img_0942

Nimmalakunta is a small village located 10 kms away from Dharmavaram town, which is famous for its leather puppets. There are different forms of traditional puppetry prevalent in rural areas in India. Shadow puppetry in Andhra Pradesh is referred by the name Tolubommalatta. ‘Tolu’ refers to leather; ‘bomma’ denotes doll and ‘atta’ means play. It is traditionally performed in villages and now in various theme restaurants and craft villages. The origin of Tolubommalatta in Andhra Pradesh has had a long history and the oral tradition and old scriptures suggests that the art form originated in 200 BC, when the rulers of Satavahana dynasty patronized it. The mode of entertainment in those good olden days! 🙂

img_0933

The components of a puppet show are the curtain, the audience sat before it, the commentator behind the curtain, the lights that throws the shadow on the screen and the puppets (actors). Episodes from the epics Ramayana and Mahabharata are the popular themes selected. The puppets range from 3 to 6 feet in size. Among the Andhra Pradesh Puppeteers, the Nimmalakunta artists are well known both at the national and international level. The Nimmalakunta puppeteers are frequently seen in all the government sponsored exhibitions conducted in major cities all over India. They are also well known as leather craft artists.

img_0932

When we reached the village, the community center and the workshop were closed. Our auto-driver inquired, and to our luck – the Dalavai’s family turned to help us. Dalavai Chalapathi Rao is a famous shadow puppeteer, a national award winner and gave many a performances in the West.  His son started explaining us the various aspects of puppetry while his son was busy painting the lampshades and his wife busy in making the puppets. They explained us the process right from the procurement of the skin, processing it and how they are cut and designed. They showed us various pictures of puppets under the light in a dark room.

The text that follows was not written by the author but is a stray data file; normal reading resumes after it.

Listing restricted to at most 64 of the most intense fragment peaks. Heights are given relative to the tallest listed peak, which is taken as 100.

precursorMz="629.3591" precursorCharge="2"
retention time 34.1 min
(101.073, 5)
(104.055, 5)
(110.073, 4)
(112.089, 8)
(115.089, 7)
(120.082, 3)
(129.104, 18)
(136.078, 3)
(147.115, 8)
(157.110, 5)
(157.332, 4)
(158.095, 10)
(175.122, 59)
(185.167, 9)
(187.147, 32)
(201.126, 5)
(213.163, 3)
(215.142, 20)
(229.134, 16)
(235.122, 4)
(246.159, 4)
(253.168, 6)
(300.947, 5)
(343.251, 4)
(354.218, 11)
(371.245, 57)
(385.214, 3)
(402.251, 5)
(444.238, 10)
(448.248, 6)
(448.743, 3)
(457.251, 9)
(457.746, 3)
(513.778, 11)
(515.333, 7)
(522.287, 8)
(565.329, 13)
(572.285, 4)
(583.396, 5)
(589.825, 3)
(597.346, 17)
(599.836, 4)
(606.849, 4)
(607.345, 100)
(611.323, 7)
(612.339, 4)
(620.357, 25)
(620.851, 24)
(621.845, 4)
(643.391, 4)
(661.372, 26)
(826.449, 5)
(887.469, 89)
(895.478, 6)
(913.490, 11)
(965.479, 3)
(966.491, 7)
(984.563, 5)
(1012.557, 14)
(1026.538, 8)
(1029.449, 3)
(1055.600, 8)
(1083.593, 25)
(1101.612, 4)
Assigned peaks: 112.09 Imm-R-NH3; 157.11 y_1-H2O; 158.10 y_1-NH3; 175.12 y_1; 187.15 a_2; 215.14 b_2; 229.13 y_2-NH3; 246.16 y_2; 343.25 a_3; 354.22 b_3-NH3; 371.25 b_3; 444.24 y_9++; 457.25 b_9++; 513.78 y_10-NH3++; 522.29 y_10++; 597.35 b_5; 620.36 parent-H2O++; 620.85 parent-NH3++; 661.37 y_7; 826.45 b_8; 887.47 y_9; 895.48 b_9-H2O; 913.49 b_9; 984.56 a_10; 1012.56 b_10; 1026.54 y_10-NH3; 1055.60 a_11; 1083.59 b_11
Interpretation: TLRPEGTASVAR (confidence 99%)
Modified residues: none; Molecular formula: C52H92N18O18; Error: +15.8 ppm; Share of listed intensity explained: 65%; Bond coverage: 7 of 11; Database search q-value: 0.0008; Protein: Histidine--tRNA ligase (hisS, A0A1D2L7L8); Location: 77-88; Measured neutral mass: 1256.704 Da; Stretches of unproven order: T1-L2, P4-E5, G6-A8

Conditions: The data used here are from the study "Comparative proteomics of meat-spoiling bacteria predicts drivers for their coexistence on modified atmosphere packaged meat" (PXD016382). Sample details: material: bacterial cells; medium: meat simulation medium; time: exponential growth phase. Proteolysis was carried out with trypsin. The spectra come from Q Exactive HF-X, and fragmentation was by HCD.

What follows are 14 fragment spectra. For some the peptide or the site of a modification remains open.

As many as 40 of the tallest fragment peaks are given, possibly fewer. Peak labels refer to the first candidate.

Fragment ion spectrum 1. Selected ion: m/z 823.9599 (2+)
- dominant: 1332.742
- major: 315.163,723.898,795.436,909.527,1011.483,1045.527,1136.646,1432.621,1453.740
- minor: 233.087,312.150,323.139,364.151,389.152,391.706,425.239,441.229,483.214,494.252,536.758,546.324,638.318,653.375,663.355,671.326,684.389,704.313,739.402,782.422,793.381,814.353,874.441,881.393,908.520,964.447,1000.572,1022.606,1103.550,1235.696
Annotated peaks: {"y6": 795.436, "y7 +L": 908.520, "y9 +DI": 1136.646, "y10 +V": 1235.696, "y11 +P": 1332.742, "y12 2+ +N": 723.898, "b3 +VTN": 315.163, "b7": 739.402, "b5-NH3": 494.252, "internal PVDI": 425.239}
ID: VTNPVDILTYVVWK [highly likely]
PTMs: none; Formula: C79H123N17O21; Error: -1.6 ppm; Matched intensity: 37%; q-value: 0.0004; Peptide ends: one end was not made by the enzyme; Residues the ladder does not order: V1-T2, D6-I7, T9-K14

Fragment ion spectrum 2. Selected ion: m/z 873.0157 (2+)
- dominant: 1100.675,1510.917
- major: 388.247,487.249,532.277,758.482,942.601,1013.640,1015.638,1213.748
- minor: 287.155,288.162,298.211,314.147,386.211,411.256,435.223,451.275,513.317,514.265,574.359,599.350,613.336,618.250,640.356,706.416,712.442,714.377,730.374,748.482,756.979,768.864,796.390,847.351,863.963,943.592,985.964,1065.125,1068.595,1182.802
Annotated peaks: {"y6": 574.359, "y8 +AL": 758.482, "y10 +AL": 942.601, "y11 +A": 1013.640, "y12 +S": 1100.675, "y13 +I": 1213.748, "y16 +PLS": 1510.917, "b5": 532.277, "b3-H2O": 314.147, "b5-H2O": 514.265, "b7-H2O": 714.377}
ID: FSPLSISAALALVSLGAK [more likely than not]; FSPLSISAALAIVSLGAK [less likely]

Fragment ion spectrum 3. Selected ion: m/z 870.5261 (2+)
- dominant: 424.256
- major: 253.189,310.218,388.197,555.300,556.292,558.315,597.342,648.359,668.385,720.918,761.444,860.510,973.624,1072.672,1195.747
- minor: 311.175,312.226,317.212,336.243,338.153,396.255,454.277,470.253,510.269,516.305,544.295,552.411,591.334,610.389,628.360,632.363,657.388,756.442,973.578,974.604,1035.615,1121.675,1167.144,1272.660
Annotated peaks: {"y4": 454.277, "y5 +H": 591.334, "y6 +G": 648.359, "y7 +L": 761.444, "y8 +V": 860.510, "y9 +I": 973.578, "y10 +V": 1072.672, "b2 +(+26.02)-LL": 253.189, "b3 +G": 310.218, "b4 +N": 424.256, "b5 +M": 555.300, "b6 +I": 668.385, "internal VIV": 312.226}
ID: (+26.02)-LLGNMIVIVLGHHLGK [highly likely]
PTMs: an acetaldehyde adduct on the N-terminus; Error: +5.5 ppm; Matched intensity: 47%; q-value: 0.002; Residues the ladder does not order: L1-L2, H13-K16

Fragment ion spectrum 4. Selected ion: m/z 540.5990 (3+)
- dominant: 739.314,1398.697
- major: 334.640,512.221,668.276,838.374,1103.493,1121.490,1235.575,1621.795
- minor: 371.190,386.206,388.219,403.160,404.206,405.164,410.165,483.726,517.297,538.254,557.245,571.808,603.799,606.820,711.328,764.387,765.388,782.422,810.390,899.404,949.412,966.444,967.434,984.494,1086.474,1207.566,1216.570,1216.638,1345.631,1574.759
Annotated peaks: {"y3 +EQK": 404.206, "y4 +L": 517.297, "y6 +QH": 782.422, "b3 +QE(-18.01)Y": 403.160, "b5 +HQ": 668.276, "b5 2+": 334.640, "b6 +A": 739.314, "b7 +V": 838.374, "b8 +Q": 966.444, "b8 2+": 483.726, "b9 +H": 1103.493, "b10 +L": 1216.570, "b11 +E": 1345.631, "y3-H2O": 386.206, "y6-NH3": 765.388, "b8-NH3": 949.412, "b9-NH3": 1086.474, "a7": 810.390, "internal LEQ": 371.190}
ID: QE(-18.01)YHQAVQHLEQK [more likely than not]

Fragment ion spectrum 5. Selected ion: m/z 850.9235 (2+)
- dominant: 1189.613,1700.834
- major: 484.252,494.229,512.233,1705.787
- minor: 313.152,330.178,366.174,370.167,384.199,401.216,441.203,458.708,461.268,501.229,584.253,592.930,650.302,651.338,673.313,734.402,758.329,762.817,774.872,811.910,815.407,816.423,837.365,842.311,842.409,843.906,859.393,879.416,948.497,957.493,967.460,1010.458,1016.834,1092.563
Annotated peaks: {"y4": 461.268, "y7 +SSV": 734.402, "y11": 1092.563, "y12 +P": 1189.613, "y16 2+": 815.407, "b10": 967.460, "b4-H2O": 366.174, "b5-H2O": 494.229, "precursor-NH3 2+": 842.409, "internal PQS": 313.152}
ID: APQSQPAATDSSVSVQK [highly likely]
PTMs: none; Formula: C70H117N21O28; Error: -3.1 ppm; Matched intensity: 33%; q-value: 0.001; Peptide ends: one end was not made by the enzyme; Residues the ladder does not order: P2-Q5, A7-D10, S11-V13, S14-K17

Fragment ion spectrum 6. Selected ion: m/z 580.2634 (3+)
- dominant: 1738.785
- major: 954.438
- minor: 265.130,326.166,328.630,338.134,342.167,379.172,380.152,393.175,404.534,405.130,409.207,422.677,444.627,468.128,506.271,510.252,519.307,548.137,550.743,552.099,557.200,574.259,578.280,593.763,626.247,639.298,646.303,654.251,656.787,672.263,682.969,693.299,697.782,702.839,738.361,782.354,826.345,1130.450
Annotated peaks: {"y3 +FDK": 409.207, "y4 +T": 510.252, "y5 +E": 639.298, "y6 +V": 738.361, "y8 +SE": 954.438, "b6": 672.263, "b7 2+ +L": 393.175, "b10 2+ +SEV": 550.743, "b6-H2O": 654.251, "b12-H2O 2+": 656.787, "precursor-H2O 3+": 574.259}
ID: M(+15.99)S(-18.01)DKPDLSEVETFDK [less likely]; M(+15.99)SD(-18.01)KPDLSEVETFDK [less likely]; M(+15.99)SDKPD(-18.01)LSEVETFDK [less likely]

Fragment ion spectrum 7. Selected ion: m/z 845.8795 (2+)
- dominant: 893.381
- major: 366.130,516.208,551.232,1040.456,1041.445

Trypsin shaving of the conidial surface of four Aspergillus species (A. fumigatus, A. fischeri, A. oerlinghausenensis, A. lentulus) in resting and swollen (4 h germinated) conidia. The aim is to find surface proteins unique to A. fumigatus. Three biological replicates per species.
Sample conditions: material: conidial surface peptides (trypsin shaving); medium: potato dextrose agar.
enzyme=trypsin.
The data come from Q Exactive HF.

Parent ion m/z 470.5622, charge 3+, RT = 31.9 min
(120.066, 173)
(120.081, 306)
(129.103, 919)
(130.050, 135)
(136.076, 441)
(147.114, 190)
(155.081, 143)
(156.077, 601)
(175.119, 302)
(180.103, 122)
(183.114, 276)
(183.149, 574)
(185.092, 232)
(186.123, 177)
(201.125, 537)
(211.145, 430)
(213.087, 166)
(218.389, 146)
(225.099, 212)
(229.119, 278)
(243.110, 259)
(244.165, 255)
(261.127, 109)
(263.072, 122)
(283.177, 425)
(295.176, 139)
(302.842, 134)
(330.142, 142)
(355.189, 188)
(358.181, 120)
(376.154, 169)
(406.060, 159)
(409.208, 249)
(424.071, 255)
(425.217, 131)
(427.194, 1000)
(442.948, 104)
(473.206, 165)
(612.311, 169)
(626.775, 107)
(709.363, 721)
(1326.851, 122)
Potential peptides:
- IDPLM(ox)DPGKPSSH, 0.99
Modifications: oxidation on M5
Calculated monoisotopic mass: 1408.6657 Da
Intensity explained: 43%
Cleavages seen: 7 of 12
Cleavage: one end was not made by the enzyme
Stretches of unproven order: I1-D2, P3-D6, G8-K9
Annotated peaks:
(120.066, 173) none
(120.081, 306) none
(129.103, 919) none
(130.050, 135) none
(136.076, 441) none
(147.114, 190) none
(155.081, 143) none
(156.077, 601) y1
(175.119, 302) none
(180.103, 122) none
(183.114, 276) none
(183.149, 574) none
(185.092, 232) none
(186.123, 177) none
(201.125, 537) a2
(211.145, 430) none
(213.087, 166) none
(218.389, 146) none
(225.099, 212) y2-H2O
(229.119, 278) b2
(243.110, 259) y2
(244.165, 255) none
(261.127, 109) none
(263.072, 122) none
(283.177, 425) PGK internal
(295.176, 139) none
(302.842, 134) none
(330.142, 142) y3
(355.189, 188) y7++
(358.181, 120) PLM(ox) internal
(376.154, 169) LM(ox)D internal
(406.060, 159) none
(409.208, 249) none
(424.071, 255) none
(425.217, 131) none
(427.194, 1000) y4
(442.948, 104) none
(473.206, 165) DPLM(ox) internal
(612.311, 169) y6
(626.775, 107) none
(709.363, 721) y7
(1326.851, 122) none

img_0939

Leather puppets of Andhra are large and made from translucent goat skin. The details are painted in bright colors and perforations are added. The designs are mainly mythological figures and occasionally the painters own creations. These drawings are done with a pencil. After making the designs, outlines are painted with black. Thereafter colors are filled in with vegetable dyes – brilliant red, green, white, yellow, brown and orange being the most popular. Many of these puppets have movable hands and legs and some, movable heads and necks 🙂 Elaborate ornamentation of puppets indicating jewellery and clothing is typical and amazing.

img_0928

They further told us that with the advent of television and cinema, leather puppetry is on the decline and that they are diversifying into the production of miniature puppets, lampshades and other utility items. The lamp shades are of much demand in the near-by Bangalore and Hyderabad and these people supply most of their work to these cities. I too bought a lamp shade before leaving the place 🙂